“We were pretty excited to finally get the chance to play a tournament together,” suggested Connor, the eldest of the two, currently in 12th grade at Lo-Ellen with Ryan still in his first year as a Knight. “For this particular tournament, I think it was an advantage to be brothers.

“We can say things to each other outright and not take it personally, just because we have a good relationship. As brothers, it’s easy to be honest and straightforward with each other at the same time.

Trailing 8-2 in the opener of the final, the Di Salles rallied to tie the match at eight, providing multi-sport talents (Connor and Ryan are also gifted golfers) a path to success in the rematch.

“We kind of felt like we had the advantage on the ground shots, while they were a bit stronger on the serve,” Connor said.

“I was receiving my serve, which gave them free points. In the second final, we thought it would be enough to make serves, even if they are not hard, and throw a rally, then the advantage would be more for us.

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Tyler Smith and Clara Dissanayake may not be siblings – but considering the Lo-Ellen seniors who teamed up to win the mixed doubles title have been dating for over three years, the dynamic on the court could be equally intriguing.

“We’ve both played a lot of sports in our time and both faced a lot of competitive situations, but we really try to have fun,” Smith suggested after teaming up with his girlfriend to beat fellow Knights Madison. Huntington and Shea Mihell in the final.

“We know each other so well that we can calm down if we need to, but we try not to stress too much about it.”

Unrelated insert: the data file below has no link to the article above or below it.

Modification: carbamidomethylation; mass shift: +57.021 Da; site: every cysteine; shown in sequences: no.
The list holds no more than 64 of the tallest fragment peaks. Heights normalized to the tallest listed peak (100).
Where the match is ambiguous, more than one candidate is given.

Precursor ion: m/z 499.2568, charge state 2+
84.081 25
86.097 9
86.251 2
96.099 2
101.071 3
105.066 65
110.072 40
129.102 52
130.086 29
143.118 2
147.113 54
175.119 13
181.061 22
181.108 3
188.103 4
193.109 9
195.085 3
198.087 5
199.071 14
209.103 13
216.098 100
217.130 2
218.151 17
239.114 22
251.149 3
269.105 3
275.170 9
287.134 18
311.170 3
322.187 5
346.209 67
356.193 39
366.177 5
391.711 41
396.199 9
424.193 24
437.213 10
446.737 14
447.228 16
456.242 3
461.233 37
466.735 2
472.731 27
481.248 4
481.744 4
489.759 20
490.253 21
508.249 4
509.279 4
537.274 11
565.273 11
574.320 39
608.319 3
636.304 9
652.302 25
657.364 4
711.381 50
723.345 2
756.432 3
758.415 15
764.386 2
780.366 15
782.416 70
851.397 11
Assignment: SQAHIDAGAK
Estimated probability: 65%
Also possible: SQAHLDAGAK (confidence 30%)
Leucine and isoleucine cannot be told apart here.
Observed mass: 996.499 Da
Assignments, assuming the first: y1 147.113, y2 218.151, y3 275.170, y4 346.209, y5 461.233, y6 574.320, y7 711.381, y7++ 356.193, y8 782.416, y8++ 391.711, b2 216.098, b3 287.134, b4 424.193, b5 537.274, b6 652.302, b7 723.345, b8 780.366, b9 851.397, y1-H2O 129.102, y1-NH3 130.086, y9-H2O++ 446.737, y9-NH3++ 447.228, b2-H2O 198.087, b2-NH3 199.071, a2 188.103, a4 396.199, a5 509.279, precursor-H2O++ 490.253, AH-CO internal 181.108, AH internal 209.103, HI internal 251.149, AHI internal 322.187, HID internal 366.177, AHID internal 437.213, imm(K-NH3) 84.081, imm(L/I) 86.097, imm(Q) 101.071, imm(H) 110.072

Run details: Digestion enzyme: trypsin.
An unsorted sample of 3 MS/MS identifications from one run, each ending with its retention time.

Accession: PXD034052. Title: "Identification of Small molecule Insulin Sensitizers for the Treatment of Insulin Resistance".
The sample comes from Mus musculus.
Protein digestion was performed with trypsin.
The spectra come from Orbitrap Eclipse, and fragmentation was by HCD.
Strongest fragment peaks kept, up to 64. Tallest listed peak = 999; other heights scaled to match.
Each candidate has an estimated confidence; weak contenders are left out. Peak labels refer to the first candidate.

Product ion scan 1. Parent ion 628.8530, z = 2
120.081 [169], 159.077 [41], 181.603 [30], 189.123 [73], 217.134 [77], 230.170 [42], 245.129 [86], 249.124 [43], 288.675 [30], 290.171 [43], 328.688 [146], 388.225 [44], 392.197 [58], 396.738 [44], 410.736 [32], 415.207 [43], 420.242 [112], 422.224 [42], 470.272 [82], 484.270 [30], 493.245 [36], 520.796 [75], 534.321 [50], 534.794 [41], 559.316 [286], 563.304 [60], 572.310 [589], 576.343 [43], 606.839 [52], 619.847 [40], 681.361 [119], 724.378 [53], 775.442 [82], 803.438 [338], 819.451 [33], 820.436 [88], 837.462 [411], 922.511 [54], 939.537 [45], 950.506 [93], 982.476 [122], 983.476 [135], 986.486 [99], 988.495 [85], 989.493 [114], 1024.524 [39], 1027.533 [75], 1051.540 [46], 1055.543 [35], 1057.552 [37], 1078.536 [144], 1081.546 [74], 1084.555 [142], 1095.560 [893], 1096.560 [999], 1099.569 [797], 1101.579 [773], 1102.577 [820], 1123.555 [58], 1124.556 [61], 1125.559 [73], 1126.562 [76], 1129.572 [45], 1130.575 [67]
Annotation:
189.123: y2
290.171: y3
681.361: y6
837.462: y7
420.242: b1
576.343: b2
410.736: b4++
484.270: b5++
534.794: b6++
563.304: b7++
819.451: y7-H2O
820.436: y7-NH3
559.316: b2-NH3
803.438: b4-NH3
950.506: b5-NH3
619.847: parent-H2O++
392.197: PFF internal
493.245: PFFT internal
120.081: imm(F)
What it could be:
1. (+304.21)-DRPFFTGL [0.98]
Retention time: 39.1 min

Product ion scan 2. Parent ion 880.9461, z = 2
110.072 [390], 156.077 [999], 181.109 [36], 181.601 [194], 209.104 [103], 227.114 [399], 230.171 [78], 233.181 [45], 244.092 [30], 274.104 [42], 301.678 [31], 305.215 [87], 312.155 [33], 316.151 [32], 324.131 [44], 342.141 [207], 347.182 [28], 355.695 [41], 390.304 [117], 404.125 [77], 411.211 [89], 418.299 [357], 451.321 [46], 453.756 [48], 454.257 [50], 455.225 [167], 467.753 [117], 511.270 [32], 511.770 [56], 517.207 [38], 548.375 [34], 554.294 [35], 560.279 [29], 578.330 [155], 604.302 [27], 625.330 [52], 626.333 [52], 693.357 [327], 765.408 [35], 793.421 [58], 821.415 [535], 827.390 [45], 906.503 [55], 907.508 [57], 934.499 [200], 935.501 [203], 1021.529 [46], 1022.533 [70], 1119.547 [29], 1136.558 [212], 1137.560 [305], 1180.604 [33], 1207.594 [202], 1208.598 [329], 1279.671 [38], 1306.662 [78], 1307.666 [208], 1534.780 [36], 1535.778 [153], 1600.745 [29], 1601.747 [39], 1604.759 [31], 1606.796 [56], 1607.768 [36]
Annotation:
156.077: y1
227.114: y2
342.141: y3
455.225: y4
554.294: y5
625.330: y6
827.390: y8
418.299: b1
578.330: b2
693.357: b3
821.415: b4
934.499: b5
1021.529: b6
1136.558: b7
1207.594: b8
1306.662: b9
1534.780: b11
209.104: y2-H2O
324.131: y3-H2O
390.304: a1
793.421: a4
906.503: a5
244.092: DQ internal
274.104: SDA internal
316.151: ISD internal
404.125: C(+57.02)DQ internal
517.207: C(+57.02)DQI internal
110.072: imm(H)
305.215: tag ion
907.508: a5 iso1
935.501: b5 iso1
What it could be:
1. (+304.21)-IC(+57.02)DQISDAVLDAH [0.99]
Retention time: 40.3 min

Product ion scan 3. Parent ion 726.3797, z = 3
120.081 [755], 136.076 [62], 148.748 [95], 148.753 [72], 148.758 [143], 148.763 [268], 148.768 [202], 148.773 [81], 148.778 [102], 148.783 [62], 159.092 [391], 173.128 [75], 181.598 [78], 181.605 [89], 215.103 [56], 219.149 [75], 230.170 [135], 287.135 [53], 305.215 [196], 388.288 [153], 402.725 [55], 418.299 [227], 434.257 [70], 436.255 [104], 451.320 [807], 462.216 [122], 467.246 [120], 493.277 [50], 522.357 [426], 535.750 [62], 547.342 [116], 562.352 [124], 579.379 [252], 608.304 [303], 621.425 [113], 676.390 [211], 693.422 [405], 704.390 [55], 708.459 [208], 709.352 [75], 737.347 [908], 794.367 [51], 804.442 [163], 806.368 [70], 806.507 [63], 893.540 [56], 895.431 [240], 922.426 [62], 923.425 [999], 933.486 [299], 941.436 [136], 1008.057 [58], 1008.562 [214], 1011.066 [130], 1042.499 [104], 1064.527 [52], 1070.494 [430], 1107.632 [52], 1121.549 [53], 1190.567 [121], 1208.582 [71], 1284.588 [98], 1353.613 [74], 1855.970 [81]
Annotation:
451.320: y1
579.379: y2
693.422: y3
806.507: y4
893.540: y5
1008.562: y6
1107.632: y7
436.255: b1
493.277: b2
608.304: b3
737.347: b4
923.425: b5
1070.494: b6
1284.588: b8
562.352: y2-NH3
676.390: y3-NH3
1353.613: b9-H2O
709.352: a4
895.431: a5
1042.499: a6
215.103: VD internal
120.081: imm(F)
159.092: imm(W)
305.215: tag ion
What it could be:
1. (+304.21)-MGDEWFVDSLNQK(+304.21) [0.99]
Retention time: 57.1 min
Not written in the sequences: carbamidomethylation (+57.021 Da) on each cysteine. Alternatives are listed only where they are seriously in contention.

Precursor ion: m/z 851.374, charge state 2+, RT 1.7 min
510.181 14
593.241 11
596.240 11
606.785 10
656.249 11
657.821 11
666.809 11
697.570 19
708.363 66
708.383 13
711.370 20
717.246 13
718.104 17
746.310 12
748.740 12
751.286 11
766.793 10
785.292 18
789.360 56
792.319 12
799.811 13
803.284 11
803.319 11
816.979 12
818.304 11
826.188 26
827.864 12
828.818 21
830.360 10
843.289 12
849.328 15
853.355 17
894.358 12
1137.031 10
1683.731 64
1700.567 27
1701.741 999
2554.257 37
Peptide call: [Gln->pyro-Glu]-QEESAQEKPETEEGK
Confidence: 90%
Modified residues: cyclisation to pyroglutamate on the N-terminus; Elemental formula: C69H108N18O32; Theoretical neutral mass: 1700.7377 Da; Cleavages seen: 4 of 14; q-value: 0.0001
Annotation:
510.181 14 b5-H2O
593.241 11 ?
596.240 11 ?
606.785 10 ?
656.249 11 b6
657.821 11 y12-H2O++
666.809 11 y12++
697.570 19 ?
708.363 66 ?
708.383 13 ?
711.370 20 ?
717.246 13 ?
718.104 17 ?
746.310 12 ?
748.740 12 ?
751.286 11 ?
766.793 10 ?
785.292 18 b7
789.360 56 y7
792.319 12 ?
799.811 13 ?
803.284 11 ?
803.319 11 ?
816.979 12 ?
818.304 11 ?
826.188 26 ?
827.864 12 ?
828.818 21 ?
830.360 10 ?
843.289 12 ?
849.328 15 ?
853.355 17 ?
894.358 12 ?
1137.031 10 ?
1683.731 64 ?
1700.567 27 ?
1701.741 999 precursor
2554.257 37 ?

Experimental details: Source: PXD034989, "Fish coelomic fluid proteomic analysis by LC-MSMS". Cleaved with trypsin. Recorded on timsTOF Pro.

While Smith and Dissanayake are no strangers to a variety of different sports, there’s something to be said for appreciating those who aren’t at the top of the pecking order.

“Tennis is not our primary sport,” Smith explained. “The last two times we played before the City Championships, we trained a few times, but we didn’t think about it too much.”

It’s been quite a month for Smith, who recently won the prestigious Schulich Leader Scholarship to study engineering at McMaster University.

“Taking the time to compete in athletics has always been helpful to me,” he said.

“It definitely helps me to take my mind off my academic pursuits, to take that break that allows me to be at my best when I commit to studying.”

Yet another school singles final as the Horizon Aigles team of Kianna Trottier and Kianna D’Attilio edge out teammates Danika Lalonde and Alexie Olivier in the girls doubles final. The gold medalists actually won silver as a Grade 9 couple in 2019 and, by all accounts, are committed to giving themselves the best possible chance of winning this second time around.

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“We usually practice at the pitches at Elmview (in Hanmer) but they hadn’t put up the nets for a while so Kianna used to bring her badminton net and we would put it up on the poles so we actually have a net for practice,” Trottier said.

And their previous experience served them well, if only by having a solid understanding of how they wanted to approach positioning in the doubles game. “Kianna plays fullback and I’m up front,” Trottier noted. “Because I’m a (hockey) goalie, we found my reflexes were quicker than her — and I wasn’t afraid of being hit by the ball.

“She was naturally better at hitting long range and I was better at smashes.”

It’s going to be another very busy week of SDSSAA athletics this week with the City Athletics Championships scheduled for Wednesday and Thursday, the Football Finals on Friday and the breakthrough spectacle which will be a Women’s Football game Wednesday at 5pm at the James Complex. sporty jerome

Randy Pascal is That Sudbury Sports Guy. Read his columns regularly in the Sudbury Star.